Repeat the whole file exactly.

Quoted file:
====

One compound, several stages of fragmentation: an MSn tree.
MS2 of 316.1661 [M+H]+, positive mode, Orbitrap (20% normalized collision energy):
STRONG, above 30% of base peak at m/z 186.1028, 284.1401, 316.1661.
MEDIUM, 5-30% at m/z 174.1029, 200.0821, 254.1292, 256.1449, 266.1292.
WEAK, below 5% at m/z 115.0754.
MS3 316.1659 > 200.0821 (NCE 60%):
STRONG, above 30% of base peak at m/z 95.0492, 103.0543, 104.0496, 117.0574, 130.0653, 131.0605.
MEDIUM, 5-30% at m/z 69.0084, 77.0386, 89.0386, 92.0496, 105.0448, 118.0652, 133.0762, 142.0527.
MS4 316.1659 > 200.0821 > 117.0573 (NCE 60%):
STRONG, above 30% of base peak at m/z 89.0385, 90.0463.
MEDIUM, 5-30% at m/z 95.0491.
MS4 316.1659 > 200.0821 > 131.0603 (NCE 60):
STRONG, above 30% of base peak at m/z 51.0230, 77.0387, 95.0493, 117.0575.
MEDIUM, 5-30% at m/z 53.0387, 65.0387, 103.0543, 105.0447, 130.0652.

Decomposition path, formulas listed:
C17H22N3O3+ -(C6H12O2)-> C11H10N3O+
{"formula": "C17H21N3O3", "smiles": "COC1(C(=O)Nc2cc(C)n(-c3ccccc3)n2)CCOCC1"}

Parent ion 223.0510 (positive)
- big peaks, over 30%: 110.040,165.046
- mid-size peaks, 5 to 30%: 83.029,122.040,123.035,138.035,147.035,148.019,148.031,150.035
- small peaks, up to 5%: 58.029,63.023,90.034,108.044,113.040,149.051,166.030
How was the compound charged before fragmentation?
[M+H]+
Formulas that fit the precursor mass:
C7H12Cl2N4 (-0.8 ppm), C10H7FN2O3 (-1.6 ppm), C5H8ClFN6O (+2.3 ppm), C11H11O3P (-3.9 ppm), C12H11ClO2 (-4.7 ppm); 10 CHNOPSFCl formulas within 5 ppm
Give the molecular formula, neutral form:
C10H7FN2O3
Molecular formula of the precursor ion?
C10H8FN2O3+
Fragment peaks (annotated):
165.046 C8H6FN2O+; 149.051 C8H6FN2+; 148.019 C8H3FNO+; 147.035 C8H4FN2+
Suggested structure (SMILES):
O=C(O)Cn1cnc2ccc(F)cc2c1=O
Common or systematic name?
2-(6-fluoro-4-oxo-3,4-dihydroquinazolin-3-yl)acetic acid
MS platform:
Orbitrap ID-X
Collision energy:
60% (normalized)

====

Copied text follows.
One compound, several stages of fragmentation: an MSn tree.
MS2 of 316.1661 [M+H]+, positive mode, Orbitrap (20% normalized collision energy):
STRONG, above 30% of base peak at m/z 186.1028, 284.1401, 316.1661.
MEDIUM, 5-30% at m/z 174.1029, 200.0821, 254.1292, 256.1449, 266.1292.
WEAK, below 5% at m/z 115.0754.
MS3 316.1659 > 200.0821 (NCE 60%):
STRONG, above 30% of base peak at m/z 95.0492, 103.0543, 104.0496, 117.0574, 130.0653, 131.0605.
MEDIUM, 5-30% at m/z 69.0084, 77.0386, 89.0386, 92.0496, 105.0448, 118.0652, 133.0762, 142.0527.
MS4 316.1659 > 200.0821 > 117.0573 (NCE 60%):
STRONG, above 30% of base peak at m/z 89.0385, 90.0463.
MEDIUM, 5-30% at m/z 95.0491.
MS4 316.1659 > 200.0821 > 131.0603 (NCE 60):
STRONG, above 30% of base peak at m/z 51.0230, 77.0387, 95.0493, 117.0575.
MEDIUM, 5-30% at m/z 53.0387, 65.0387, 103.0543, 105.0447, 130.0652.

Decomposition path, formulas listed:
C17H22N3O3+ -(C6H12O2)-> C11H10N3O+
{"formula": "C17H21N3O3", "smiles": "COC1(C(=O)Nc2cc(C)n(-c3ccccc3)n2)CCOCC1"}

Parent ion 223.0510 (positive)
- big peaks, over 30%: 110.040,165.046
- mid-size peaks, 5 to 30%: 83.029,122.040,123.035,138.035,147.035,148.019,148.031,150.035
- small peaks, up to 5%: 58.029,63.023,90.034,108.044,113.040,149.051,166.030
How was the compound charged before fragmentation?
[M+H]+
Formulas that fit the precursor mass:
C7H12Cl2N4 (-0.8 ppm), C10H7FN2O3 (-1.6 ppm), C5H8ClFN6O (+2.3 ppm), C11H11O3P (-3.9 ppm), C12H11ClO2 (-4.7 ppm); 10 CHNOPSFCl formulas within 5 ppm
Give the molecular formula, neutral form:
C10H7FN2O3
Molecular formula of the precursor ion?
C10H8FN2O3+
Fragment peaks (annotated):
165.046 C8H6FN2O+; 149.051 C8H6FN2+; 148.019 C8H3FNO+; 147.035 C8H4FN2+
Suggested structure (SMILES):
O=C(O)Cn1cnc2ccc(F)cc2c1=O
Common or systematic name?
2-(6-fluoro-4-oxo-3,4-dihydroquinazolin-3-yl)acetic acid
MS platform:
Orbitrap ID-X
Collision energy:
60% (normalized)